Bay Nature magazineSpring 2009


A Refuge in the Harbor

April 1, 2009

Heading out from the Richmond harbor to Brooks Island in the launch Iri Queen last winter, we paralleled the sandspit that has built up along a two-mile man-made breakwater. East Bay Regional Park District supervisor Kevin Takei pointed out the beach near the base of the spit that would swarm with Caspian terns in a few months, when the seabirds returned from their wintering grounds in Southern California, Mexico, and Guatemala.

Past the colony site, on the 45-acre natural part of the island, we moored at a rickety floating dock below the caretaker’s residence. Although access is usually limited, Takei had arranged a ride for us with a park district maintenance crew.

After the park staffers got to work, Takei took us on a quick circumambulation. The trail led up through a mini-forest of coyote brush and remnant patches of native grassland, past outcrops of lichen-mantled chert. From Jefferds Peak, the 160-foot-high summit, a magnificent view opened: east to Mount Diablo, west to the Golden Gate. The silence was profound. I recalled what Supervising Naturalist Dave Zuckermann had told me earlier: “Here you are in the middle of a huge metropolis. You get out to the island and it’s like you’ve stepped back in time a hundred years or more.”

Returning to the dock, we skirted the permanent spring that provides water for the island’s resident caretakers and got a look at Bird Rock, across a shallow channel, where a couple of harbor seals had hauled out. It was hard to believe we were just a mile from the busy Richmond waterfront. Brooks Island has the feel of a place apart.

Brooks, a regional preserve, is a relict slice of coastal habitat, home to uncommon plant and insect communities and the Bay’s largest Caspian tern nesting colony. The island may even play a role in a complex federal attempt to balance the needs of the terns against those of endangered salmon from the Columbia River to the South Bay.

Although the terns are recent arrivals here, other island fauna and flora have roots going back to the Pleistocene, before the island was an island, and the human presence on Brooks spans millennia. Former Contra Costa College instructor George Coles, who excavated the island’s primary shellmound in the 1960s, says the oldest carbon-14 dates he obtained were around 1,700 to 2,000 years before the present. He suspects the site goes back at least 3,000 years, and says, “Odds are the inhabitants were Ohlone.”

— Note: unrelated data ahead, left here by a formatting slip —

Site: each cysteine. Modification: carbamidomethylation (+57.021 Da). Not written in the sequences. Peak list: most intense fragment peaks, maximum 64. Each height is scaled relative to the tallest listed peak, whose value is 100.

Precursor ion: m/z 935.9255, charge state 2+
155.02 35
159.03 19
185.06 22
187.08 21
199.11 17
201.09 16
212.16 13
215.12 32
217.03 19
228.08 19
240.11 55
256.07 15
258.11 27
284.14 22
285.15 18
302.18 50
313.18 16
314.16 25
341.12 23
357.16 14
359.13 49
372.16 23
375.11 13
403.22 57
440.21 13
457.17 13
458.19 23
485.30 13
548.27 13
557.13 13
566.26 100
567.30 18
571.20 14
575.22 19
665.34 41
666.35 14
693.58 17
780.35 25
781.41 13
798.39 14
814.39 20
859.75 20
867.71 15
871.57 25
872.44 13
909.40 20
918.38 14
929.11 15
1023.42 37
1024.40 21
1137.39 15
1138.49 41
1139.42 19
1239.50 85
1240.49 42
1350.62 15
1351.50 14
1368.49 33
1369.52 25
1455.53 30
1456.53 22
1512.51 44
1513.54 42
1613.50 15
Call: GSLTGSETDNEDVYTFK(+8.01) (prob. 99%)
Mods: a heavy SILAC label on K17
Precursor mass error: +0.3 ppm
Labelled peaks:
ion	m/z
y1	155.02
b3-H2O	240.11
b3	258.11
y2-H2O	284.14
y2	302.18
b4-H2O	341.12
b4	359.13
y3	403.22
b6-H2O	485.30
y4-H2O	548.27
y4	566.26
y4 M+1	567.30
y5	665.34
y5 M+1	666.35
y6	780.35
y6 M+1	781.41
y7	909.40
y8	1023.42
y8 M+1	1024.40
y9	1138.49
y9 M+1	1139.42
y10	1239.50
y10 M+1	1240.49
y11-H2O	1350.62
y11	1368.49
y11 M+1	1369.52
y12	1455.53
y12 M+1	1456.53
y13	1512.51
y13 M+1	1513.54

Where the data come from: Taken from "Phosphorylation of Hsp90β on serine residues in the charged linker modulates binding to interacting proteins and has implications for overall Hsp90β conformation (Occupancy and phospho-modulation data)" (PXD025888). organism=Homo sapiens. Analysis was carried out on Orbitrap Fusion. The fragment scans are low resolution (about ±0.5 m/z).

UC archaeologist Nels Nelson sampled the site in 1907, but Coles did the first systematic study. Among the volunteers on his dig were East Bay conservation icons Will and Jean Siri. Jean Siri served many years on the park district board, and Coles recalls her as a driving force behind the island’s addition to the East Bay Regional Park system.

The Brooks shellmound yielded the remains of cormorants, ducks, and other waterbirds (although no pelicans), as well as harbor seals, sea lions, porpoises, and whales. The inhabitants hunted with atlatls and bone-pointed harpoons. They took fish, particularly herring, in quantity, perhaps using nets–Coles didn’t find any hooks in the mound. Mollusks–mussels, oysters, clams–were the mainstay.

Caspian terna nd chick
Since about 1980, Caspian terns like these have nested on the man-made sandspit that stretches for almost two miles from the north side of the island. Photo by Ken Collis,

The archaeological record suggests a stable, sustainable way of life, though it’s not clear if people lived on the island for long periods at a stretch or simply visited seasonally. UC Berkeley archaeologist Kent Lightfoot is reanalyzing Coles’s material for seasonal patterns. In either case, Brooks Island may have been used until European contact, although the most recent carbon-14 date obtained is about 300 years ago.

Caspian tern in flight, with herring
A Caspian tern flies over Brooks Island, returning with a Pacific herring for its offspring. The terns hunt mostly in the waters near the Golden Gate Bridge but also make forays into San Pablo Bay. Photo by Daniel Roby,

Eighteenth-century Spanish records don’t mention inhabitants. Juan Manuel de Ayala, on the first nautical survey of the Bay in 1775, named the island Isla de Carmen, but by 1850 charts were referring to it as Brooks Island. We still don’t know who the eponymous Brooks was. The name became official on the state legislature’s definitive map of California in 1853.

Sheep Island was an alternative name. Luccas Gargurevich, a Croatian immigrant who settled on the island in 1870, later told his son Anton, “The man on Goat Island [Yerba Buena] raised sheep, and I raised goats, so I have named it Sheep Island.” A good story, but “Sheep Island” appears on an 1856 map.

Gargurevich brought his bride Dominica to the island in 1880. Nine of their children were born there. The patriarch equipped a schoolroom and hired a teacher who came out from Oakland during the week. When Dominica died in childbirth, Luccas lost heart and moved the family to the mainland. All they’ve left behind is a stretch of stone wall.